Global Regulation, Local Solutions Emerging Themes 2020 - Page 62



FINANCIAL CRIME AND INVESTIGATIONS
EMERGING THEMES 2020
THE CHANGING
LANDSCAPE OF
TAX RISK
X
REAL-TIME ENGAGEMENT
WITH HMRC
The UK tax landscape is characterised by heightened
tax regulatory obligations, with more than 100 measures
introduced by government over the last decade to
regulate tax non-compliance. In the year ahead, there
are a number of key considerations that firms will need
to keep in mind when dealing with HMRC.
62/
Where disputes with HMRC arise, financial
services firms should be particularly
mindful that:
Key findings from a survey that we recently
undertook of senior tax professionals in
financial services and other industries provide
a fascinating insight into the tax risk issues
that UK firms face:
X
(1) HMRC appears to have an increasing
appetite to pursue enquiries into
financial services firms in respect of
transfer pricing and diverted profits tax.
Given the complexity of such disputes,
such enquiries are likely to be protracted
unless firms maintain pressure on HMRC
to accelerate resolution
Firms are concerned about the increasingly
interventionist approach of HMRC, with 67%
of respondents saying the increase in tax
regulation has a significant impact on their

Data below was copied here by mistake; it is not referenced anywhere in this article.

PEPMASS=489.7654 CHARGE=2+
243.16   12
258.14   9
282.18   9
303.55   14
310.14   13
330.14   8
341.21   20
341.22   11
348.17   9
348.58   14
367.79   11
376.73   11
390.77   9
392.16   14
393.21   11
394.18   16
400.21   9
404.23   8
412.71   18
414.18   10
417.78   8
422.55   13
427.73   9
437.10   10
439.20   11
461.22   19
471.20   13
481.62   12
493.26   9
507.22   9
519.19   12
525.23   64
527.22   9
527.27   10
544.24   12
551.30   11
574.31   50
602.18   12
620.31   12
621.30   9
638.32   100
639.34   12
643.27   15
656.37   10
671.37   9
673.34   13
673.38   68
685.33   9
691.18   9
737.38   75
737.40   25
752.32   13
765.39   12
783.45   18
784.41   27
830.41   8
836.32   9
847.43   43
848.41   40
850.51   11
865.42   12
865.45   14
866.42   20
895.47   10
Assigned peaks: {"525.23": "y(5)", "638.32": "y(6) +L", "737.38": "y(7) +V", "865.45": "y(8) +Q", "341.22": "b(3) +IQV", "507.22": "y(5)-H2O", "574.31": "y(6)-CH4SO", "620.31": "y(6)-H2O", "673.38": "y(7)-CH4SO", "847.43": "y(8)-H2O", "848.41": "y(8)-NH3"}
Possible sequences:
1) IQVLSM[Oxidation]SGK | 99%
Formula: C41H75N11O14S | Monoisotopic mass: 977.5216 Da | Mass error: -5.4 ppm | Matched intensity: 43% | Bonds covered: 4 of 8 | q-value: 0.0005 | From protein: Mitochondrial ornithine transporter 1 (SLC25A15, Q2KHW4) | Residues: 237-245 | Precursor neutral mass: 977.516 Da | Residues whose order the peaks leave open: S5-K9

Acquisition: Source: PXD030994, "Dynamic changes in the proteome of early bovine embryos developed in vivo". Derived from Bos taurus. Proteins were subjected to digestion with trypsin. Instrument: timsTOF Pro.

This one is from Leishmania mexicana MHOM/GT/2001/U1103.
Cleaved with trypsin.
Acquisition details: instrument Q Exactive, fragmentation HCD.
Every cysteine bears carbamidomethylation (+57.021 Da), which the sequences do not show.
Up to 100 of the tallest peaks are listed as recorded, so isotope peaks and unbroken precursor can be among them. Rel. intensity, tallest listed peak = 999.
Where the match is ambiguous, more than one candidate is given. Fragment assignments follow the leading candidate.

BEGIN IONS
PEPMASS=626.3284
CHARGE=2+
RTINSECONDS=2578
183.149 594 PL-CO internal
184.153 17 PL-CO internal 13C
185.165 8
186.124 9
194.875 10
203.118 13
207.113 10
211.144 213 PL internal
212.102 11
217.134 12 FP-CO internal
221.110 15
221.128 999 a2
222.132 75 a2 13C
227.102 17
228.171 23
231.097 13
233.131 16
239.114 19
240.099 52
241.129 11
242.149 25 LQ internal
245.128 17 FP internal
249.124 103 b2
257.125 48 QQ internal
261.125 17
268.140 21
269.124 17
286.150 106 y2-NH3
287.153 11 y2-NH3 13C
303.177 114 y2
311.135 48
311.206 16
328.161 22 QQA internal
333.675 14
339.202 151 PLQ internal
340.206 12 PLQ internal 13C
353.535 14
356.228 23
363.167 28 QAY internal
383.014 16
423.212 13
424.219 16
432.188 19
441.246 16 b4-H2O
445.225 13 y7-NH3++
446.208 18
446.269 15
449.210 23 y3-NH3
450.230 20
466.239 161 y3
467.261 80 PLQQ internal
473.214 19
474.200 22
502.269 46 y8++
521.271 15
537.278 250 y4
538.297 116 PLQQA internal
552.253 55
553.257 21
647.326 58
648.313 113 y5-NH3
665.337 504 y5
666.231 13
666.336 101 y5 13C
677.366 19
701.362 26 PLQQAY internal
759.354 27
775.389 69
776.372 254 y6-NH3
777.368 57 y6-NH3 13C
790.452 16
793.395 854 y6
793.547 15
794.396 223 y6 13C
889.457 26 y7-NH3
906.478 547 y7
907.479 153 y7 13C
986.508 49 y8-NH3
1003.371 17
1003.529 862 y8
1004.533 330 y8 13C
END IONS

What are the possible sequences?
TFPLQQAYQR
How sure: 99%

businesses. For financial services firms, the
corporate criminal offence for the failure to
prevent the facilitation of tax evasion has
resulted in an increased compliance burden
(2) The government has set HMRC a target of
collecting an additional £2 billion by 2023/24
from tax non-compliance. This means
achieving settlements with HMRC is likely
to remain difficult.
Half of respondents said the number of
HMRC enquiries has increased over the
past few years, relating to a wide range of
taxes, particularly corporation tax, VAT and
transfer pricing
X
While the relationships between firms and
their HMRC relationship manager (known
as a “CCM”) is generally positive, a common
theme is that CCMs have their limitations
as they do not have sufficient authority to
make decisions. This can frustrate resolution
of disputes
X
Delay on the part of HMRC is a significant
issue facing firms involved in tax disputes.
This has also been identified as a major
problem by the House of Lords Economic
Affairs Committee, with the balance of
power tipping too far in favour of HMRC.
In the current climate, prevention is therefore
better than cure and firms are advised to seek
to minimise the risk of tax disputes arising, in
particular through strong controls and real-time
engagement with HMRC.
The government has set
HMRC a target of collecting
an additional £2 billion
by 2023/24 from tax noncompliance
100+ 67%
New
measures
against
tax noncompliance
since 2010/11
Of firms say
the increase in
tax regulation
has a
significant
impact on their
businesses
KATE ISON
Partner,
London
JESSICA HOCKING
Associate,
London
/63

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